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Feb 15 2017
'Obamacare,' 'Trumpcare' and your health

In thinking about the future of healthcare, cutting through the rhetoric from Washington these days is like piloting the SS Badger Car Ferry through a deep October fog on Lake Michigan: there’s a long way to go, not a lot of waypoints, and some rough seas ahead. Nevertheless, the journey continues!

Cutting through the fog, here is what we know so far.

First, is Obamacare (Affordable Care Act) a “disaster”? Well, between the exchanges and expanded Medicaid programs, nearly 20 million Americans now have insurance, pre-existing health conditions don’t disqualify you from being insured, and children younger than 26 can now be carried on parents’ insurance, which is vital for so many millennials today.

The act has many major flaws that need attention, but these gains are very real. I know several people for whom the exchanges have literally been a lifeline.

On the other hand, the insurance market for the exchanges is on the verge of collapse, largely as a result of uncertainty from the “repeal and replace” rhetoric from the new administration. In Wisconsin, 240,000 residents are insured through the exchange.

A recent Associated Press poll indicates 52 percent of Americans “disagree with Trump (about repeal and replace) and want to keep or improve Obamacare. Very few want to keep the law as it currently is, however there are many elements that appear to be popular, and there is support for retaining those provisions in any replacement legislation.”

The terms “repeal and repair” and “this will be a process” are increasingly being used by Republican leadership, a most welcome return to the sort of thoughtful and responsible governance that is needed to improve — and not worsen — the situation.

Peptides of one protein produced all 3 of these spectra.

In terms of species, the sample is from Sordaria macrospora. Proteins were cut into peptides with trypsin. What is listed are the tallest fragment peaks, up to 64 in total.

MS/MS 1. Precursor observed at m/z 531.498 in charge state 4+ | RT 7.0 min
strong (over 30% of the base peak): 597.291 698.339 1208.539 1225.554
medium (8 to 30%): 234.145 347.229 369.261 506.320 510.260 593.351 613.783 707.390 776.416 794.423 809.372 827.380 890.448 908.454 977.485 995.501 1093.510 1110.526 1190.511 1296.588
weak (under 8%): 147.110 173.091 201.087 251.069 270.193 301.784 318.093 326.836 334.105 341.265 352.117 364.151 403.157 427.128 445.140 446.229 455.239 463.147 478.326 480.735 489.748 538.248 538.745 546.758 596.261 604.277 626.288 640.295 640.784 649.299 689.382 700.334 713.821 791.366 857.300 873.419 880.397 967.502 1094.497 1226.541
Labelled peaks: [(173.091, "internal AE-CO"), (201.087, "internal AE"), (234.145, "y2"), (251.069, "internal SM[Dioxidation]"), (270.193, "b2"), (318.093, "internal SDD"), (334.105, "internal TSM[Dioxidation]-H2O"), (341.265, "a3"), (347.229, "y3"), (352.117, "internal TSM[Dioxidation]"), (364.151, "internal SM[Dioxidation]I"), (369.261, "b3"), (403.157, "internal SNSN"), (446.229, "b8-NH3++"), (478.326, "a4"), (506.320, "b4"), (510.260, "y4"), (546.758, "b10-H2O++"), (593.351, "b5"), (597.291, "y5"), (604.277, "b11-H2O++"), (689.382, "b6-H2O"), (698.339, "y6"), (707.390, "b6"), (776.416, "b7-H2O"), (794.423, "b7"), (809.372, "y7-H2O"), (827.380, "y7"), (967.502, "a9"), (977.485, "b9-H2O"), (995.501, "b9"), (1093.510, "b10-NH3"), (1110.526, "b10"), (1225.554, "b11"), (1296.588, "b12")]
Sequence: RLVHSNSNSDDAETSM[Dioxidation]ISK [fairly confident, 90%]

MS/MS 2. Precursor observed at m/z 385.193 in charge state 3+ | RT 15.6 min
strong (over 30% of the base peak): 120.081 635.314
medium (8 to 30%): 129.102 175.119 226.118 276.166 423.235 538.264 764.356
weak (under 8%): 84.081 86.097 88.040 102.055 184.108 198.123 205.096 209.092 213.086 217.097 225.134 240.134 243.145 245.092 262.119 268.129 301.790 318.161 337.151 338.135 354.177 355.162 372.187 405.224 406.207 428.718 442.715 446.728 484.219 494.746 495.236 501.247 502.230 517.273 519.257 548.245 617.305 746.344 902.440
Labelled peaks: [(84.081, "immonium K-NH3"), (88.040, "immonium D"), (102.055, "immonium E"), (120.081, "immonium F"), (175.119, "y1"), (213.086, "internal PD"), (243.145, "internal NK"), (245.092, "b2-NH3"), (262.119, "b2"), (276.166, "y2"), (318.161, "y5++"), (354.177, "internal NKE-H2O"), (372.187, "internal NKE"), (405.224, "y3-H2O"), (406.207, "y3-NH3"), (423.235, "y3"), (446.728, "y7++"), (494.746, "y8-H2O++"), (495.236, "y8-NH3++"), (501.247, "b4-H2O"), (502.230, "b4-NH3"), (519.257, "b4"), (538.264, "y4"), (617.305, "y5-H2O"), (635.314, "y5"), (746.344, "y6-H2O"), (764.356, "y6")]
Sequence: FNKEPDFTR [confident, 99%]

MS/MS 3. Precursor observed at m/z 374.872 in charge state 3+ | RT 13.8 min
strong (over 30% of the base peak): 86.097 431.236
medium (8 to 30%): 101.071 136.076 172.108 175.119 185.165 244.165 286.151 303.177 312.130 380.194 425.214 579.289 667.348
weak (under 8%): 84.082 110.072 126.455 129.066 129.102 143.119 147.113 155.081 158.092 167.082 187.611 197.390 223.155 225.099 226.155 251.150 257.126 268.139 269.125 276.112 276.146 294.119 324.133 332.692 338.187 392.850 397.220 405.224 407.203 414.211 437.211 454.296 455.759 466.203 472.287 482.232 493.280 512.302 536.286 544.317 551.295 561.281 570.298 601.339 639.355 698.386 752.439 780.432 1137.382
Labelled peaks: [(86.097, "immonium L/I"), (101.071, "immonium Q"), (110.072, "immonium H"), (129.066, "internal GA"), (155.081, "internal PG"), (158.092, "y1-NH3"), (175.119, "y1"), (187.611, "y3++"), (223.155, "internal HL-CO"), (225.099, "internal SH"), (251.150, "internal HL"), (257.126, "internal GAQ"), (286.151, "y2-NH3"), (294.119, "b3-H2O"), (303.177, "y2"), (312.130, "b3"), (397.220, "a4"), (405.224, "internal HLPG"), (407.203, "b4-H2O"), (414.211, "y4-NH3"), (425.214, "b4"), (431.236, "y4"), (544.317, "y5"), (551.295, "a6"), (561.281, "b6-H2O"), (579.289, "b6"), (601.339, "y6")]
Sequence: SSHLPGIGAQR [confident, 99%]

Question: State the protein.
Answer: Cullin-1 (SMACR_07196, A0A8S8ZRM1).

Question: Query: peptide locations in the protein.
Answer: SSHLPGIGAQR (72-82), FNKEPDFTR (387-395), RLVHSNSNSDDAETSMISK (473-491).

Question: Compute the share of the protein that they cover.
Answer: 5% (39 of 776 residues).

Here’s what we know about the key components of proposed "Trumpcare" legislation today. Importantly, the Republicans will indeed own the legislation and experience the greater challenge of advocating for positive change compared to criticizing from the sidelines.

Federal control over the program will increasingly shift to the states, and the exchange programs will be either privatized or controlled by individual states.

Most pre-existing conditions and other coverage reforms of Obamacare will be retained, but federally-mandated minimum benefits will likely be delegated to the states to determine.

Mandated health insurance coverage will be replaced by some form of market or tax incentives.

Exchange premiums will remain community-rated and will continue to be age-based with a system of tax credits being used to replace Obamacare’s premium subsidies.

Health Savings Accounts will be heavily promoted, but not subsidized, to pay for deductibles and out-of-pocket expenses.

The bottom line: Trumpcare will be an unprecedented shift of financial risk from the federal government to individual states, and in turn, to each person who isn’t insured by an employer. This will significantly impact how much of the gain from Obamacare will be maintained and whether Trumpcare will help improve the health of Americans and sustain a viable health care system.

Mark Herzog, is the president and CEO at Holy Family Memorial.   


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